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Palestine: A Personal History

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  • Posted January 27, 2009

    more from this reviewer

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    Very informative portrait of Palestine

    Karl Sabbagh, a writer and television producer, has produced a convincing refutation of the Zionists¿ biggest lie ¿ that they took over `a land without a people¿. As he recounts in detail, the Sabbagh family, like the vast majority of the Arab population, have lived in Palestine for more than 300 years. This fascinating book traces Palestine¿s history from 1900 to 1948 and examines the original injustice of the Zionists¿ theft of the land.<BR/><BR/>Over the last 400 years, documented evidence proves the continuing presence of Palestinian Arabs as a large majority in the territory of Palestine. 16th-century Ottoman censuses showed that Palestine had about 300,000 inhabitants, 90% of whom were Muslim Arabs.<BR/><BR/>But in the early 20th century, the British state gave crucial support to a tiny foreign political movement, Zionism, which wanted to colonise Palestine, claiming a right derived from a work of fiction. The Zionists always intended to uproot and expel the country¿s original inhabitants.<BR/><BR/>Yet during the First World War, the British state had also promised Palestine its independence. As the Foreign Office admitted, in a secret document, ¿With regard to Palestine, His Majesty¿s Government are committed by Sir H. McMahon¿s letter to the Sherif on the 24th October 1915, to its inclusion in the boundaries of Arab independence.¿<BR/><BR/>In spite of this promise, the British state, with the Balfour Declaration, gave away the Palestinian people¿s country to the Zionist movement. There is a long pro-Zionist tradition in the British ruling class, from Balfour to Brown, based presumably on the odd belief that the Zionists would serve the British ruling class¿s interests.<BR/><BR/>When the British state ran Palestine under the Mandate, it allowed ever-increasing Jewish immigration. After the Second World War, the Zionist movement attacked the Palestinian majority and dispossessed them. <BR/><BR/>The Zionists have maintained and extended their illegal occupation ever since, aggravating their original theft with constant aggressive wars. But of course they could never have gotten away with all this without the backing of the US and British states.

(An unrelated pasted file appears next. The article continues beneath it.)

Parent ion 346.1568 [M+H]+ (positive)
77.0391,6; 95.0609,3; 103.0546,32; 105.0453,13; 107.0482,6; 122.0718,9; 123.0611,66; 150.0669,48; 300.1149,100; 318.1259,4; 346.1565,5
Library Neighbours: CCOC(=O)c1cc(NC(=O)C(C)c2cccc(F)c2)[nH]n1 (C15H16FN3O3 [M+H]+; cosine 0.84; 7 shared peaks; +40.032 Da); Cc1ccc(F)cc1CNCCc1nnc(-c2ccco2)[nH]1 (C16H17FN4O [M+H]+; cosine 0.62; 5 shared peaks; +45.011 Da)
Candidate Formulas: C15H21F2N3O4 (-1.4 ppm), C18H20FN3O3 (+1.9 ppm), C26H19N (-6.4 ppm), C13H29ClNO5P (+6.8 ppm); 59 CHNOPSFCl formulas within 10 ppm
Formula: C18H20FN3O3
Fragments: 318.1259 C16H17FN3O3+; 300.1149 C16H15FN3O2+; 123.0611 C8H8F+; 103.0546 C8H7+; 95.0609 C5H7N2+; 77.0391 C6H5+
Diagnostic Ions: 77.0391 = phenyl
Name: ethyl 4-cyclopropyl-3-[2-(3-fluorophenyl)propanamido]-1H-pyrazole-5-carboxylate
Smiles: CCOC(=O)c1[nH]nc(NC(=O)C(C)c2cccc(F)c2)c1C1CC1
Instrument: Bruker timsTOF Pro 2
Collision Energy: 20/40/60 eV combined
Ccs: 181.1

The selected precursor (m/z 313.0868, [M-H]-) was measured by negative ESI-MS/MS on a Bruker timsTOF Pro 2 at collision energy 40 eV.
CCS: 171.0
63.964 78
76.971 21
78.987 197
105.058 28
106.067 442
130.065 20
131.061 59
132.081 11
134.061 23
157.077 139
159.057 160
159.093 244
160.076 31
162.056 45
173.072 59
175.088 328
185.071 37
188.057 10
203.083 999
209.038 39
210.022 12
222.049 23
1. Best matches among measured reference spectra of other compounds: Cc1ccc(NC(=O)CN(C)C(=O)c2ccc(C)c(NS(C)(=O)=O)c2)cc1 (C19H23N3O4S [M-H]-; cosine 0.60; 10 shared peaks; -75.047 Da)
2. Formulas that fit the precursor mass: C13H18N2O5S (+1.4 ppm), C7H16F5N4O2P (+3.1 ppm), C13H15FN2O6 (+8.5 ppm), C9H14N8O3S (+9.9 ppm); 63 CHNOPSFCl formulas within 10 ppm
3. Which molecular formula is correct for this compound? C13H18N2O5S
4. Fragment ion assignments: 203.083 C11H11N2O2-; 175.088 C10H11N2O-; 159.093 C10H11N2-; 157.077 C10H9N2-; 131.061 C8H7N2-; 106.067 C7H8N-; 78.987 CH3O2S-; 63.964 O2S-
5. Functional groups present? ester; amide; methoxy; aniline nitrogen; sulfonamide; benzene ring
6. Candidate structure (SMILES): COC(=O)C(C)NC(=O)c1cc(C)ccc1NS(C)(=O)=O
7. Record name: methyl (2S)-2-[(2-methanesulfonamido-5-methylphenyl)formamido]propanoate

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  • Anonymous

    Posted May 20, 2007

    Missed opportunity or Fabricating Palestine

    Instead of being 'A Personal History', most of the book 'Palestine' laments the achievements of the Zionist movement and the re-establishment of the independent Jewish State. Those who can 'read between the lines' get the following picture: while the Jews were laying foundations of the Modern Israel by building new towns and Kibbuzim, the Christial Arabs were leaving the Middle East to South America or the USA for a better life there and the Muslim Arabs were organizing pogroms aganst the Jews to chase then out of Palestine. No wonder the Jews ended up with a sovereign State and the Arabs with terrorist organizations. Despite the sincere efforts by K.Sabbagh to fabricate ancient roots of Palestinian identity, it is not difficult to come to the conclusion that the Palestinian nation is of very recent origin, since it is a by-product of the Zionist movement. It was born to be a spearhead of the Arab struggle against the Jewish state. Nevertheless, K.Sabagh is not calling for the 'deconstruction' of the Jewish State, but for compensation to those innocent people who lost their property. That should have been a call for compensation to Arabs who fled Palestine as well as the Jews from the Muslim world who fled to Israel or Europe. To implement the just solution we must have a dialog based on unbiased picture of the past. The book 'Palestine', is, unfortunately,missing that target.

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